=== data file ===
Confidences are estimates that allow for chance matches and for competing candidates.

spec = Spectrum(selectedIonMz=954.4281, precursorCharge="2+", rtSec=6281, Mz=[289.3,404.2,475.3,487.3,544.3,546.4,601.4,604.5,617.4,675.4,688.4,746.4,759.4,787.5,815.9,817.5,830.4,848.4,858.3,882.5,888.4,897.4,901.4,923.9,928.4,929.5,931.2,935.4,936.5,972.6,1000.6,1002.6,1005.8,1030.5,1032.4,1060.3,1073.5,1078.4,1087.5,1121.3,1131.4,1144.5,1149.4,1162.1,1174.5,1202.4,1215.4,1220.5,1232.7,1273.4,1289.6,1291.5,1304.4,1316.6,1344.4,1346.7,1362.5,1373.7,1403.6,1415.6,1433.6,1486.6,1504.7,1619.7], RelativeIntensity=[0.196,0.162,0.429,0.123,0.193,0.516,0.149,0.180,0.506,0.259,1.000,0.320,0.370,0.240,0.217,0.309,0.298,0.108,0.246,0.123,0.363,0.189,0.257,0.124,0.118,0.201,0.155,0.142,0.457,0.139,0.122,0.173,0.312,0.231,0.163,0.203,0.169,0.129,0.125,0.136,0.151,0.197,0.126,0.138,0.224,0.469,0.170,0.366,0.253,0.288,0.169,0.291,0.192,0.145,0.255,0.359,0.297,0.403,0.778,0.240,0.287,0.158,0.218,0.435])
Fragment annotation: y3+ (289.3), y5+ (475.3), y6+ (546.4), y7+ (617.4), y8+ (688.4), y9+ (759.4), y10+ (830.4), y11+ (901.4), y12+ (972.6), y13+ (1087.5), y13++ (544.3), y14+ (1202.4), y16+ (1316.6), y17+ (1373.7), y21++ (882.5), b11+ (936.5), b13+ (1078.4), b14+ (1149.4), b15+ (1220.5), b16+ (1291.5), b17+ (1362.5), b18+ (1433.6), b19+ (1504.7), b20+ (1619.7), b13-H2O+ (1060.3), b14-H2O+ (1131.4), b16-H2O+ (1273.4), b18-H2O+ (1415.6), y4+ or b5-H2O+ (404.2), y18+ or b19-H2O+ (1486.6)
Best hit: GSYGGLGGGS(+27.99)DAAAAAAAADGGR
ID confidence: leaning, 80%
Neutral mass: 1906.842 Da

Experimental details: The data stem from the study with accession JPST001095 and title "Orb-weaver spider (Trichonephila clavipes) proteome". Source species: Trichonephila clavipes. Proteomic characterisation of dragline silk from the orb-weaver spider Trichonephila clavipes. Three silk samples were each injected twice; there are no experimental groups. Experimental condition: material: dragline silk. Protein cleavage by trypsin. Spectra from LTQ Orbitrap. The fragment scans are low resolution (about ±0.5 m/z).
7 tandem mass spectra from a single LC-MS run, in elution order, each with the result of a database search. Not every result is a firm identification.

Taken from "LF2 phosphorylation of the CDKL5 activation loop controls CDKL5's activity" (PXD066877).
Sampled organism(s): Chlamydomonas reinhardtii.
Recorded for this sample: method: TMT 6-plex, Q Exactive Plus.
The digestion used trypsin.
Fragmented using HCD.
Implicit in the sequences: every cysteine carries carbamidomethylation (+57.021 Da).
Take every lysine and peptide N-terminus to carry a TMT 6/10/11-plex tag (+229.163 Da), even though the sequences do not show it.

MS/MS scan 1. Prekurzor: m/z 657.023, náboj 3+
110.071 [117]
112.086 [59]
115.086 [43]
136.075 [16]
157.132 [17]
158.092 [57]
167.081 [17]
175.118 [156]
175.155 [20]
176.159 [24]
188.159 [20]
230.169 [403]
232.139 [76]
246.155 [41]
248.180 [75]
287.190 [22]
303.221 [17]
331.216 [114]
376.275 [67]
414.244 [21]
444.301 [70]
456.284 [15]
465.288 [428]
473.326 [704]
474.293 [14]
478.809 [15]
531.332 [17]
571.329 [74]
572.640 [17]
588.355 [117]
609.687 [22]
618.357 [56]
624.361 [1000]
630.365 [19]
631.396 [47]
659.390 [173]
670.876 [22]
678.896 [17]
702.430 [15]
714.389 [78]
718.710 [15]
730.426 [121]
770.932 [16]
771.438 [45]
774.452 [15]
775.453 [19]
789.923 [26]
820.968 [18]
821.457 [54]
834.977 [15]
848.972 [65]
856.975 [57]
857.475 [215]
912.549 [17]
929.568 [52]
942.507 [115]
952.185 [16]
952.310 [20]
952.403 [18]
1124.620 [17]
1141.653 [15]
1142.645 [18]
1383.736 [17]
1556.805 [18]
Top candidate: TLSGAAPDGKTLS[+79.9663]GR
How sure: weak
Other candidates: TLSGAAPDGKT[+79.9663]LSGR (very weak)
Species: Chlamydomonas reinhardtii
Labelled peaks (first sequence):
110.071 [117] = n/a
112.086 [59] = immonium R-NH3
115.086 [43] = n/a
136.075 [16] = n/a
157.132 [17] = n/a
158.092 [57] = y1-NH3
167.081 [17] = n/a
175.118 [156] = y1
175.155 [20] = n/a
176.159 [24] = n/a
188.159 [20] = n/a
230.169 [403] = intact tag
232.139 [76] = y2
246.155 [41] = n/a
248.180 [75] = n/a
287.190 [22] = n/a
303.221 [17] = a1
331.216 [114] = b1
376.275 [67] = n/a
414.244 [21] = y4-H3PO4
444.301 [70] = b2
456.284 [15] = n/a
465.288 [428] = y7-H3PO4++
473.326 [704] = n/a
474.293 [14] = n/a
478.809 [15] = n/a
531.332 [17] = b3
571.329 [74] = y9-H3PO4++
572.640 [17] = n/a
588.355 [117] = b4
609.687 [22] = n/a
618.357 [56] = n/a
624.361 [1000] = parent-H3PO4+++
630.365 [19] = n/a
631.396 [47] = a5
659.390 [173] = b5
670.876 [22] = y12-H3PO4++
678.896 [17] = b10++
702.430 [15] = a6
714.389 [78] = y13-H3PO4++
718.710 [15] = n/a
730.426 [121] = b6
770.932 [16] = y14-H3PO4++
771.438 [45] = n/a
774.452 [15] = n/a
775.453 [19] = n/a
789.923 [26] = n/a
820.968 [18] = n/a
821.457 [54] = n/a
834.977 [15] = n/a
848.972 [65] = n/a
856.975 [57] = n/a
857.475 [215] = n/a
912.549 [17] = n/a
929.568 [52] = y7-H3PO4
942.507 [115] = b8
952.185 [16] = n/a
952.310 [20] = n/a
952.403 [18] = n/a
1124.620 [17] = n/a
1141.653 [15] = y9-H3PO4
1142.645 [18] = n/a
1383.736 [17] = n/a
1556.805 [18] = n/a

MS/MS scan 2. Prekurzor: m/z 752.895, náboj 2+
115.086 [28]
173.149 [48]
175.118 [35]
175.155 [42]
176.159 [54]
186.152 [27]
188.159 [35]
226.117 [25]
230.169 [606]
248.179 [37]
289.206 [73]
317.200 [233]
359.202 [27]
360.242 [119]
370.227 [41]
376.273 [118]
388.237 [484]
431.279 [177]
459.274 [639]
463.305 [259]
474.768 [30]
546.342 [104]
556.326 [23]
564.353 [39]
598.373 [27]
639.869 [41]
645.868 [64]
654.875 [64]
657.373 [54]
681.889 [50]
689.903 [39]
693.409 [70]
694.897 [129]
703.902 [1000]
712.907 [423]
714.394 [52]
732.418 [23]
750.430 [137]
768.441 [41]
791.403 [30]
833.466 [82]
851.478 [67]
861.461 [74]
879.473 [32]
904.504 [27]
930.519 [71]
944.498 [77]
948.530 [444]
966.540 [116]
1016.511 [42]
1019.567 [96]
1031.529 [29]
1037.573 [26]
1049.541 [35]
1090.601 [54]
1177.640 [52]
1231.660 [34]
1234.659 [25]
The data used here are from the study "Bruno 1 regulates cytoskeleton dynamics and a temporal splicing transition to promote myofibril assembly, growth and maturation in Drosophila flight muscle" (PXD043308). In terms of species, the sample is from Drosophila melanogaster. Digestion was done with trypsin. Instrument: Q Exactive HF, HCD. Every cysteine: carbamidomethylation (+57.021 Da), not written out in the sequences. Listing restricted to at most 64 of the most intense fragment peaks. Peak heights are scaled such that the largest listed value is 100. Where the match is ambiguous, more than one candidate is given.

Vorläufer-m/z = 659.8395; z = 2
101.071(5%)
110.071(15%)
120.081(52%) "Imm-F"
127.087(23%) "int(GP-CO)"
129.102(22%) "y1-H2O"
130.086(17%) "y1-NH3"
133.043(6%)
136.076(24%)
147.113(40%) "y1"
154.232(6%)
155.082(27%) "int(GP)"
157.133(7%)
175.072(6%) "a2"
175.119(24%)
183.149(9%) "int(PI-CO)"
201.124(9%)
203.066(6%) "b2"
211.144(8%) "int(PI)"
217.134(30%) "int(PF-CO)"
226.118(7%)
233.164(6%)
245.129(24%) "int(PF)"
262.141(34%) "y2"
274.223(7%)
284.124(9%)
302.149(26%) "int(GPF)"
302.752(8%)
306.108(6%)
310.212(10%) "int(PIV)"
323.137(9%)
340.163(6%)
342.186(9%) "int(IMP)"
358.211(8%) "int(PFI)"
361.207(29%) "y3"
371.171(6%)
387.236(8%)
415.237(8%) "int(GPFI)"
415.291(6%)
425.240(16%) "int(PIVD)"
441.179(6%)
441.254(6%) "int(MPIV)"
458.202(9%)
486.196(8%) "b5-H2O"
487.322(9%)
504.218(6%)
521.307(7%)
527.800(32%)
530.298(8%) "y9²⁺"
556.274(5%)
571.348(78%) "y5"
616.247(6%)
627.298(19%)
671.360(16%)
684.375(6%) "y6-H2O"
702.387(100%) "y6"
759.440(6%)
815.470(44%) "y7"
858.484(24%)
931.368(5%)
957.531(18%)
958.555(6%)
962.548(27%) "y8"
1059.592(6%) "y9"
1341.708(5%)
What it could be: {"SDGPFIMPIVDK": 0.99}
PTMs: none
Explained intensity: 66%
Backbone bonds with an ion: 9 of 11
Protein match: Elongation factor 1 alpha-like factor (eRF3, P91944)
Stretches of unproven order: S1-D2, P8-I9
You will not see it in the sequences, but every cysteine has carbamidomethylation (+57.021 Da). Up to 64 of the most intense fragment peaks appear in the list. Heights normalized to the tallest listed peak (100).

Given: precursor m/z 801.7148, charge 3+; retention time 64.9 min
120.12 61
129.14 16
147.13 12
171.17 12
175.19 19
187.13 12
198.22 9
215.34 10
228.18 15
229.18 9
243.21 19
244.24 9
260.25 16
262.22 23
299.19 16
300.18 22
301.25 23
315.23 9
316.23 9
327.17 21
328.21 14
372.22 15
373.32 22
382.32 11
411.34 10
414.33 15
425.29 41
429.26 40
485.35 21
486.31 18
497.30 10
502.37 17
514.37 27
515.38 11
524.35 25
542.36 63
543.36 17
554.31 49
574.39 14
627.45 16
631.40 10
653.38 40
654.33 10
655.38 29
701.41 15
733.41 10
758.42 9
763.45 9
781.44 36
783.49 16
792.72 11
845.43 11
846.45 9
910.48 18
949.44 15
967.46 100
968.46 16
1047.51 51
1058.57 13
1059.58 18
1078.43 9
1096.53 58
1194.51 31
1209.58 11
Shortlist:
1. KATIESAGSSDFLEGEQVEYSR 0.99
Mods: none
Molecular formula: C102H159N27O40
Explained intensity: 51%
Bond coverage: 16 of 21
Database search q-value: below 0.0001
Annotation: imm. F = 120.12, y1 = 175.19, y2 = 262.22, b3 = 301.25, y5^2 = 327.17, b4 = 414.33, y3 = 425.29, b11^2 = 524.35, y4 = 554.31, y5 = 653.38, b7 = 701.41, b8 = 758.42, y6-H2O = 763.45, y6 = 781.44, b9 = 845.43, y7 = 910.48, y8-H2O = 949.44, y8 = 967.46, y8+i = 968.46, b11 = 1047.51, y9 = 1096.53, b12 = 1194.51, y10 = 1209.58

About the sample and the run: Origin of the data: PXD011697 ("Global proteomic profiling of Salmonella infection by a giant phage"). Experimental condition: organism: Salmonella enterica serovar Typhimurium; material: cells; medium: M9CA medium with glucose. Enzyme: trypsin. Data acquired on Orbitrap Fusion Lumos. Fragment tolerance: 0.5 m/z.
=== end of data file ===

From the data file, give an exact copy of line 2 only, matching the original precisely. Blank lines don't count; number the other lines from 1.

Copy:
spec = Spectrum(selectedIonMz=954.4281, precursorCharge="2+", rtSec=6281, Mz=[289.3,404.2,475.3,487.3,544.3,546.4,601.4,604.5,617.4,675.4,688.4,746.4,759.4,787.5,815.9,817.5,830.4,848.4,858.3,882.5,888.4,897.4,901.4,923.9,928.4,929.5,931.2,935.4,936.5,972.6,1000.6,1002.6,1005.8,1030.5,1032.4,1060.3,1073.5,1078.4,1087.5,1121.3,1131.4,1144.5,1149.4,1162.1,1174.5,1202.4,1215.4,1220.5,1232.7,1273.4,1289.6,1291.5,1304.4,1316.6,1344.4,1346.7,1362.5,1373.7,1403.6,1415.6,1433.6,1486.6,1504.7,1619.7], RelativeIntensity=[0.196,0.162,0.429,0.123,0.193,0.516,0.149,0.180,0.506,0.259,1.000,0.320,0.370,0.240,0.217,0.309,0.298,0.108,0.246,0.123,0.363,0.189,0.257,0.124,0.118,0.201,0.155,0.142,0.457,0.139,0.122,0.173,0.312,0.231,0.163,0.203,0.169,0.129,0.125,0.136,0.151,0.197,0.126,0.138,0.224,0.469,0.170,0.366,0.253,0.288,0.169,0.291,0.192,0.145,0.255,0.359,0.297,0.403,0.778,0.240,0.287,0.158,0.218,0.435])